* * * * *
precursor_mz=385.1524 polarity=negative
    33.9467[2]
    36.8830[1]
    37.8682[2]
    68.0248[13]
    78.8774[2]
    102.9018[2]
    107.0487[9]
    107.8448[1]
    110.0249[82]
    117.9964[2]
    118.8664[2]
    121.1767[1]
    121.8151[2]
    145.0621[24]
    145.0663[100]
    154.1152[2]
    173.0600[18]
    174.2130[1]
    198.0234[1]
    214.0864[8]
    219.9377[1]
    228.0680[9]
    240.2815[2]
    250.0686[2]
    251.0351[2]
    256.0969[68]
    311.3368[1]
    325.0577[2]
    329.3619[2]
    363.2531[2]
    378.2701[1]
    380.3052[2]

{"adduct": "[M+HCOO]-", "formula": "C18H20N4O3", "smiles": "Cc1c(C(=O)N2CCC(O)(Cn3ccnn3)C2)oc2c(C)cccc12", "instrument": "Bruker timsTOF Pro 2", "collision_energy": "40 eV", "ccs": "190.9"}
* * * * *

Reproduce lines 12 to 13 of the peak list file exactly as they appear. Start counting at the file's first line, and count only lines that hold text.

    118.8664[2]
    121.1767[1]